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Total Disability

Chicago Total Disability Lawyers

Temporary & Permanent Total Disability In Illinois

If you have permanently lost your ability to earn a living at any type of employment due to a work injury, you are likely entitled to receive permanent total disability (PTD) benefits. Your employer must compensate you for your loss of income and other expenses resulting from your disability, including medical bills and the cost of providing a handicapped-accessible home and vehicle.

At Anesi Ozmon, LTD, we represent injured workers throughout Illinois who have suffered both temporary and permanent total disabilities. Our Chicago total disability attorneys are well-versed in the state’s workers’ compensation laws and know how to help you seek the maximum benefits you are owed.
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Continue reading to learn more, or contact us today at 312-997-5784 for a free consultation. We return all calls within 24 hours.

What Is Total Disability?

“Total disability” refers to a severe work-related injury or illness that prevents the individual from returning to work in any capacity. Total disabilities may be temporary (temporary total disability, or TTD) or permanent (permanent total disability, or PTD). Under Illinois workers’ compensation laws, employers are required to provide injured employees with TTD and/or PTD benefits when they are unable to work due to work-related injuries or illnesses.

Temporary Total Disability Benefits In Illinois

If you are eligible for workers’ compensation after suffering a job-related injury or illness that prevents you from working while you recover, you are entitled to temporary total disability (TTD) benefits. To qualify for TTD benefits, you must either be restricted from working by your treating doctor or be unable to return to work because your employer cannot accommodate your doctor’s work restrictions.

In Illinois, TTD benefits are paid at a rate of 2/3 your gross (pre-tax) average weekly wage. Your average weekly wage is calculated based on the amount you earned over the 52 weeks immediately prior to your work-related injury or illness. Obviously, if you have earned consistent wages over this period of time, it will be easier to calculate your average weekly wage and your TTD payments; however, if your wages have fluctuated over the past 52 weeks, determining your average weekly wage and TTD payments will be more complex.

Additionally, you should know that you cannot receive TTD benefits for the first three days of work you miss after being injured or being diagnosed with an occupational disease unless you eventually miss at least 14 days of work. Once you have missed 14 or more days of work, you can be reimbursed for the first three days of missed work due to your job-related injury or illness. Additionally, TTD payments are not taxable, and you will continue receiving these benefits until you either return to work or reach “maximum medical improvement” (MMI), as determined by your doctor.

What Is Maximum Medical Improvement?

Maximum medical improvement (MMI) occurs when your doctor determines that you have recovered as much as you are going to from your work-related injury or illness. If your doctor decides that you have reached MMI, but you are still unable to return to work at full capacity or at all, you could be entitled to permanent total disability (PTD) benefits and/or vocational rehabilitation.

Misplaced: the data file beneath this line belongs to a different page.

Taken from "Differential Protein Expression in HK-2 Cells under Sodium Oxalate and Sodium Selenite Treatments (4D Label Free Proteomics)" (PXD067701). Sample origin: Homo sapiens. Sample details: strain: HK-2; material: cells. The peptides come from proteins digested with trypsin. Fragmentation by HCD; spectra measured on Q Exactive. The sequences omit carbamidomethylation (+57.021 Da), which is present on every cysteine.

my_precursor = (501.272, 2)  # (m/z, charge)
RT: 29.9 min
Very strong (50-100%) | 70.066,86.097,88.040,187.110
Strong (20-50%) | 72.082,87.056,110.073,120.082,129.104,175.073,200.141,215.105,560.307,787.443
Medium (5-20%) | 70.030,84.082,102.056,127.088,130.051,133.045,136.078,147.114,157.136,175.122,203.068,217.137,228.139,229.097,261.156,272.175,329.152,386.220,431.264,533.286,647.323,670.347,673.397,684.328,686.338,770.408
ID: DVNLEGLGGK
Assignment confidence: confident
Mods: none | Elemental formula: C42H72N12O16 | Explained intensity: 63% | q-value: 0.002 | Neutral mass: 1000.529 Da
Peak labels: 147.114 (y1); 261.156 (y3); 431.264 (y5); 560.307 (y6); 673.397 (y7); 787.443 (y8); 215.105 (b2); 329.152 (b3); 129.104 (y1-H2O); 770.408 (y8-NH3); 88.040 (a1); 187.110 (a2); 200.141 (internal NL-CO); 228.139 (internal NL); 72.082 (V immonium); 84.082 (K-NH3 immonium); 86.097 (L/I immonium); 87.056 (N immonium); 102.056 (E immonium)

Permanent Total Disability Benefits In Illinois

If your work-related injury or illness leaves you with permanent impairments, limitations, or disabilities, you may qualify for permanent total disability (PTD) benefits under Illinois’ workers’ compensation laws. Qualifying for PTD benefits is difficult – it is not enough to simply prove that you have significant work restrictions that your employer cannot accommodate. Instead, you will likely need to complete vocational rehabilitation and make a reasonable effort to obtain gainful employment. If you are still unable to work, you could qualify for PTD benefits.

If you are able to find another job but make less at your new job than you did at your previous employment, you could be eligible for a wage differential award. Additionally, if you suffered permanent impairment to a specific area of the body, you could be entitled to a “scheduled recovery,” or “specific loss recovery.” Such benefits are awarded based on impairment rating and a schedule that assigns certain benefits to various impairments and affected body parts. For example, the loss of a hand or arm is associated with a specific, scheduled award.

Sometimes, it is difficult to know if an injury will result immediately in total disability. For example, a severe arm injury might first qualify for permanent partial disability (PPD). If the injury develops into reflex sympathetic dystrophy (RSD) syndrome, the person may then qualify for permanent total disability benefits.

At Anesi Ozmon, LTD, we can answer any questions you may have. Our Chicago total disability lawyers understand just how important it is that you recover the benefits you need to make up for lost income, pay your medical bills and navigate the many other hardships associated with a career-ending injury. We have handled all types of complex workers’ compensation claims, including those involving back injuries, carpal tunnel syndrome, head injuries, repetitive trauma and more. We represent workers across all industries, including construction workers, tradesmen, laborers, union workers, office employees, service workers and others.
FREE CONSULTATION:
If you believe you could have a permanent total disability, contact our Chicago total disability attorneys for a case analysis. Call 312-997-5784 or contact us online to arrange a free consultation.